Recount Surprise: Marc Pritchard’s Agenda Under Siege As Activist Peltz Appears To Win P&G Board Seat

Activist investor Nelson Peltz of Trian Fund Management won a recount vote for a board seat at Procter & Gamble.

In the wake of the early October vote, the initial vote count had Peltz down by a narrow margin, but that now appears to be wrong. In a statement shared with AdExchanger late Wednesday, the company said Peltz “is leading” by a tiny margin of 0.0016% of shareholder votes. P&G will still be able to challenge Wednesday’s recount during a review period.

Peltz would hold only one of 11 board seats, and has previously said he would support expanding the board to 12 to re-seat Ernesto Zedillo, Peltz’s opponent in his board vote (and the former president of Mexico), but the reversal could have repercussions in how the world’s biggest ad spender approaches marketing.

In its report supporting Peltz’s bid, Trian advocated for P&G to consolidate from 10 brand categories to three – “beauty, grooming and health care,” “fabric and home care” and “baby, feminine and family care” – and to reinvest savings from cutbacks.

Trian is not only interested in short-term profit gains. In P&G’s earnings report in July, CFO Jon Moeller said the company had trimmed $140 million from its cost structure, most of it from digital advertising.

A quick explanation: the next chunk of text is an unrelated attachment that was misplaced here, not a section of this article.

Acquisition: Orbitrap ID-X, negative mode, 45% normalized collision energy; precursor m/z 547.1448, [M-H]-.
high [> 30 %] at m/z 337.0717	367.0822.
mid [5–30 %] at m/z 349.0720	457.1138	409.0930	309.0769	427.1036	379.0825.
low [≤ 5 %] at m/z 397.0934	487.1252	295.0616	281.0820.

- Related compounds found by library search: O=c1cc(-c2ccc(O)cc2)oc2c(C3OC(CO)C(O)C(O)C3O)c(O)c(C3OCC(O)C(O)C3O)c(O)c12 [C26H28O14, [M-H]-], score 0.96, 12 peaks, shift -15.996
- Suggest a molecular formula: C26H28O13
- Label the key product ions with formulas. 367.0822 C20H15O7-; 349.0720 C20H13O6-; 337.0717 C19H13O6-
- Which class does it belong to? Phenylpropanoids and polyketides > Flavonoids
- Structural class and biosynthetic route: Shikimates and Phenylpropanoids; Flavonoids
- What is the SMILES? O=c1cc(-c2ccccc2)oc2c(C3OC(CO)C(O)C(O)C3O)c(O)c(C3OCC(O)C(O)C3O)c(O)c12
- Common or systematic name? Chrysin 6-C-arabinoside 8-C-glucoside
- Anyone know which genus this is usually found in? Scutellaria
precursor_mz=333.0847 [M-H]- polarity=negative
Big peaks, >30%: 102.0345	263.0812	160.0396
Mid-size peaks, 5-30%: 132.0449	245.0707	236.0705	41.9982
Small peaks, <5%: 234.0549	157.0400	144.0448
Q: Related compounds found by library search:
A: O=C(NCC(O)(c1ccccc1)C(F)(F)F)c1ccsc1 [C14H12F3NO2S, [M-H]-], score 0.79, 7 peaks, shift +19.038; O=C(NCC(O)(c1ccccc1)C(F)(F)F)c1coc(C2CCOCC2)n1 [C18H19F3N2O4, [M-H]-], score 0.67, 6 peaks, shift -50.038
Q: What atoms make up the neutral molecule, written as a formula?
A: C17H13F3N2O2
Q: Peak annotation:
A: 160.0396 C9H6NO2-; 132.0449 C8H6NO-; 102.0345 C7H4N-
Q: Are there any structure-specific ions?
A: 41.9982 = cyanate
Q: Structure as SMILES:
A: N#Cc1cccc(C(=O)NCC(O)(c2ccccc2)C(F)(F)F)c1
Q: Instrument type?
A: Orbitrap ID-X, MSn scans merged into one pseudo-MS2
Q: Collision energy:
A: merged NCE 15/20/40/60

P&G’s drop in ad spend helped preserve strong profit margins despite tepid sales, but, according to the Trian report, those gains should have gone to “other forms of brand-building to regain lost market share. Instead, management chose not to reinvest, in our view benefitting near-term earnings at the expense of long-term growth.”

It remains to be seen how Peltz’s potential board entrance will affect P&G’s advertising or Marc Pritchard, the company’s chief Brand Officer and one of the most vocal brand executives on transparency issues in digital media.

“It doesn’t matter about me. What really matters is the employees of P&G, the community in which we operate and the shareholders,” Pritchard told AdExchanger in October, the week before stockholders voted, about the Trian move.

“Splitting the company into three is a very bad idea,” he said. “We’ve done a lot of analysis that indicates that it would add a lot more cost to the business.”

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